Budget 2007

The following are my comments on the series of budget debates reported in the Straits Times over the last two weeks:

28 Feb 2007

“Low Thia Khiang praises Workfare, slams GST hike” by Lynn Lee

It was reported that Mr Hri Kumar finds the idea of not raising GST during good times illogical as it implied that taxes should be raised when the economy was plummeting. He is mistaken. To use the analogy of a robber, the fact that times are better doesn’t give the robber more reason to rob the people. The fact that times are better and that the robber is better off means he should let the people off instead.

1 Mar 2007

“Sylvia Lim ignoring offsets in generous budget: PAP MPs” by Ken Kwek

Miss Lee Bee Wah was reported to have been congratulated by old friends in Malaysia for “going to get rich very soon”. Ms Lee attributed their comments to their mistaken belief that Singapore politics, like those of Malaysian politics, is all about fattening one’s own pockets. But I’m sure her Malaysian friends aren’t as ill informed as Miss Lee deems them to be. Their comments may be sincere acknowledgement of the fact that Miss Lee would be pocketing $10,000 monthly for the next 5 years, which is a cool “peanut” sum of $600,000.

Miss Lee also said it was better to raise the tax now while the economy was doing well rather than when things took a turn for the worse and rationalised it with the Hokkien phrase “looking for a toilet only when one needs to pass motion”. I think a better illustration of the actual situation now is “not using one’s own marbled toilet with golden taps but going instead to the commoners’ homes to use their toilets.”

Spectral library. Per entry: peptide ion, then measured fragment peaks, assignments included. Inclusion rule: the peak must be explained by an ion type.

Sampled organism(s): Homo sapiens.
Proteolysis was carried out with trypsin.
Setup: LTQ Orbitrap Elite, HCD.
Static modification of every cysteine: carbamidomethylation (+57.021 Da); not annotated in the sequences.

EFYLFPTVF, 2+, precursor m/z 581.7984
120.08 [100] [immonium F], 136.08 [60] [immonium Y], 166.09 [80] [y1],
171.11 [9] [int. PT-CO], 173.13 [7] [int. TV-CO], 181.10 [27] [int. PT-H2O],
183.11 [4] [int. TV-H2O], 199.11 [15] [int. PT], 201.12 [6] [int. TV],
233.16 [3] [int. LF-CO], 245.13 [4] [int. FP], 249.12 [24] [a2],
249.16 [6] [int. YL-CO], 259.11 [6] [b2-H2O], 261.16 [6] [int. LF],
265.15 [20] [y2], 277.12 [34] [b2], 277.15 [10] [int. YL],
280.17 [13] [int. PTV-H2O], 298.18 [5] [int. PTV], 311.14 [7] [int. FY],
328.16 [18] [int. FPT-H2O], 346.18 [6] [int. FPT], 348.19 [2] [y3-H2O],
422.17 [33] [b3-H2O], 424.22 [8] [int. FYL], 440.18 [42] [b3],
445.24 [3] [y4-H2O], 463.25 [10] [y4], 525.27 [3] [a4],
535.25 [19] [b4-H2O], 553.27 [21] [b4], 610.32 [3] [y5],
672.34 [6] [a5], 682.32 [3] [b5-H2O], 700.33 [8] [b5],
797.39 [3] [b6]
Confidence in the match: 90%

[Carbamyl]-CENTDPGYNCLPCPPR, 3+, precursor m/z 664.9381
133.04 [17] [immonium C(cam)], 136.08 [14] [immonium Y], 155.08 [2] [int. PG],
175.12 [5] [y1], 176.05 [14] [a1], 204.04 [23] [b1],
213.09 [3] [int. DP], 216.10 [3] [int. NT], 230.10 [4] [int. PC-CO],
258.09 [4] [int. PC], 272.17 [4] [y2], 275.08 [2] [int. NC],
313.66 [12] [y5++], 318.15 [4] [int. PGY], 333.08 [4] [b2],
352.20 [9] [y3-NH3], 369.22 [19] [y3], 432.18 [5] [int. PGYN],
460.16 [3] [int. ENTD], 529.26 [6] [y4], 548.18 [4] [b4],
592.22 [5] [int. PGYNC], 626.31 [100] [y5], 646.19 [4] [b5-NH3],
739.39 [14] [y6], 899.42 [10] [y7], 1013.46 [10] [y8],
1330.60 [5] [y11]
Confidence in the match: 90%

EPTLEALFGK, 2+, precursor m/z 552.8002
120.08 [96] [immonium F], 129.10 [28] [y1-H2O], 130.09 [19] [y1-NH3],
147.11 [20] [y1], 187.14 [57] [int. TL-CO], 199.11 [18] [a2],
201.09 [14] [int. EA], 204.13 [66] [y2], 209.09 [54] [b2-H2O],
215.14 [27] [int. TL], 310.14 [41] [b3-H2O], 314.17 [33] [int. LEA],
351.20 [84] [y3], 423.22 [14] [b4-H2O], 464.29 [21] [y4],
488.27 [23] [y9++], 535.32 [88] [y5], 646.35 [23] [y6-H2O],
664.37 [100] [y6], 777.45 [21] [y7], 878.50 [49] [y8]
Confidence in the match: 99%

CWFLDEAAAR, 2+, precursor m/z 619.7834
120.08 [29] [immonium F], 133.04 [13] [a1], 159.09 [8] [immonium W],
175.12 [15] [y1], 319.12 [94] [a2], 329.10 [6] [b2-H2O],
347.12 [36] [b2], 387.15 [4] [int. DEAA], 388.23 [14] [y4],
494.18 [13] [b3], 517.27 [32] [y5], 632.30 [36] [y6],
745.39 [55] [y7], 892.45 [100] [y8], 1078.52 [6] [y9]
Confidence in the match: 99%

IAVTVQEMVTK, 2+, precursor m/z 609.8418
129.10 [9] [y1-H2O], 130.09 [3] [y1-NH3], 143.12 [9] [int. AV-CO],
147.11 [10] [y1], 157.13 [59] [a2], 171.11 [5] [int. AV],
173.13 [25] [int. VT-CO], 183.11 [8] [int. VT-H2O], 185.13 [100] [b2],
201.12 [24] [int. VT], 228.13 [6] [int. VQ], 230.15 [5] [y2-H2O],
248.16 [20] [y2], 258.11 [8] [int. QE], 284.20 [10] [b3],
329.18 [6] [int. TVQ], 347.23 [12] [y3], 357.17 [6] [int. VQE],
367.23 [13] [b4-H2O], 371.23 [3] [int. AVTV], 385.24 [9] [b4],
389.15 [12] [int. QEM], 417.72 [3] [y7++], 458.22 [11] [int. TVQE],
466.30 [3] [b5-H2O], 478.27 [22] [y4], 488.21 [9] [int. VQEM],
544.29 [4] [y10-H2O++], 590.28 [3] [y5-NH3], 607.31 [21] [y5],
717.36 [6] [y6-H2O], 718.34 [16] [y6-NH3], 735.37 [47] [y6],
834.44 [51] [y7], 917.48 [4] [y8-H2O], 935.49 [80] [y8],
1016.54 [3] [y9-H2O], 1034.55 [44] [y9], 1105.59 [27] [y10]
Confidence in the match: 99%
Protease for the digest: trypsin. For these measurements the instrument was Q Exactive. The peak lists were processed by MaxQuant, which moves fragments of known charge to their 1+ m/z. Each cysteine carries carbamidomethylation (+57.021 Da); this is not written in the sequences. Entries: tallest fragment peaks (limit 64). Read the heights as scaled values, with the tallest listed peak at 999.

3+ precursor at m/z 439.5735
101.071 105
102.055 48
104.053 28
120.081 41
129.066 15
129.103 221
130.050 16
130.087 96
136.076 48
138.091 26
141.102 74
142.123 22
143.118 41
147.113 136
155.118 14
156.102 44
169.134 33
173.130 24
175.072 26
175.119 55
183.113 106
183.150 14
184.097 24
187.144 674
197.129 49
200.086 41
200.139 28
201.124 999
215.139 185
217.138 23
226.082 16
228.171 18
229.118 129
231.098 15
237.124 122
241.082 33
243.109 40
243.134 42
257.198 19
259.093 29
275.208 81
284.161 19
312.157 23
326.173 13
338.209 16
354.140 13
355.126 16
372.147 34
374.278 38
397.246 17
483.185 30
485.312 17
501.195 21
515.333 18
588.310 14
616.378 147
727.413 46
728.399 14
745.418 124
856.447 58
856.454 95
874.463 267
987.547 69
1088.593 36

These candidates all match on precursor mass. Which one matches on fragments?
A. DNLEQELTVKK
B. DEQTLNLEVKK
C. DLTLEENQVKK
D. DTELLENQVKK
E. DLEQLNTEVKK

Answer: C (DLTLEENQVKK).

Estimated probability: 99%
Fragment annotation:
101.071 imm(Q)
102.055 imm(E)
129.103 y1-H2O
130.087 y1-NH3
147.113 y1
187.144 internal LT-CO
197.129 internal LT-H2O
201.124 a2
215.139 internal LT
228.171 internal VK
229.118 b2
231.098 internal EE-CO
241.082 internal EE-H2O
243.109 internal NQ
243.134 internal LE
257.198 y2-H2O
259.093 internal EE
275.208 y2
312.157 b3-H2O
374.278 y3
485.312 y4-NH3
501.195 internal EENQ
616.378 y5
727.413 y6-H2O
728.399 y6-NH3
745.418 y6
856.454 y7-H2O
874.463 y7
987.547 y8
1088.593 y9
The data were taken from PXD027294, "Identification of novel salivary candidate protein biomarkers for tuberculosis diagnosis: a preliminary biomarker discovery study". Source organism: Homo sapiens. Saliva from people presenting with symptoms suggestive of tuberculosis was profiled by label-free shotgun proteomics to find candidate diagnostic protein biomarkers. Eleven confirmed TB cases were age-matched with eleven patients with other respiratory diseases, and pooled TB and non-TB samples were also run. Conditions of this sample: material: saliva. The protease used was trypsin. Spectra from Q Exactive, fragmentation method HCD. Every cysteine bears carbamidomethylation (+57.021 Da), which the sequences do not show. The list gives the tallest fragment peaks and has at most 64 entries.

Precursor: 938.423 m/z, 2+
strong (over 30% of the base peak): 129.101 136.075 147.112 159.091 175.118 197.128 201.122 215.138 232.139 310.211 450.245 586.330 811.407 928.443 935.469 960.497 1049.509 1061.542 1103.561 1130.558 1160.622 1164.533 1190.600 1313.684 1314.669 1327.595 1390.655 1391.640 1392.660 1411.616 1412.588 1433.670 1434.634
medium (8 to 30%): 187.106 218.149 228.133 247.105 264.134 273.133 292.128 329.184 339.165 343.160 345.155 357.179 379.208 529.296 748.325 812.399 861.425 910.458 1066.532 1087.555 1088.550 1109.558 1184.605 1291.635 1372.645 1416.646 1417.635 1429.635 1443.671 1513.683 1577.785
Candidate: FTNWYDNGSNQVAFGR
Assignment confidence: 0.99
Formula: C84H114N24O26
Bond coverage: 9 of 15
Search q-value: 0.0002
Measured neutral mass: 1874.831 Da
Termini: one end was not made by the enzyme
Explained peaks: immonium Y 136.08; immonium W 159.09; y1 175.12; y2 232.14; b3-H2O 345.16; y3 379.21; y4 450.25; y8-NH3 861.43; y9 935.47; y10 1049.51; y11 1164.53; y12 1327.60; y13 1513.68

2 Mar 2007

“More funds needed to pay for the future” by Sue-Ann Chia

Tharman argued that revenue from the integrated resorts would be miniscule compared to the budget that its ministry requires. This is in stark contrast to the perception the government gave when it was justifying the opening up of gambling in Singapore. The rhetoric then as I recall was that the casino was integral to our very survival as a nation.

Mr Tharman also said that the top 20% pays four times as much tax as the bottom 40% even as its share of household income is merely double those of the latter group. This seems to suggest that the rich is twice as generous as the poor but what it really shows is just how un-egalitarian our society has become.

He also mentioned that middle incomers here paid less tax than their counterparts in cities like Dublin, Sydney and Tokyo and comparable to those of Hong Kong. However, the wages in these cities are much higher than those in Singapore that more than compensates for their higher taxes so that on the whole, their citizens have more disposable income than ours.

3 Mar 2007

“Attracting new citizens: Integration is key, plus a dose of love” by Ong Soh Chin

Ms Indranee Rajah said that “being Singaporean is not a matter of ancestry, but of conviction and choice”. This is too simplistic a definition to being a Singaporean. When a person makes a purposeful choice to take up Singapore citizenship out of conviction that his material gains here will be much better than back home, does that make him a true Singaporean or a mercenary? Doesn’t sound like there’s much love except for money, does it?

“Spotlight cast on Temasek” by Leong Chan Teik

Ms Lim Hwee Hua says that “It’s important to note that Temasek was set up as an independent investment vehicle so as not to confuse the issue of what’s strategic and national with what’s commercial.” There is nothing confusing about the role of Temasek. It’s role is to grow the nation’s reserves and not squander them on ill considered investments so it ultimately answers to the nation.

“Citizenship Day to mark shared national identity?” by Peh Shing Huei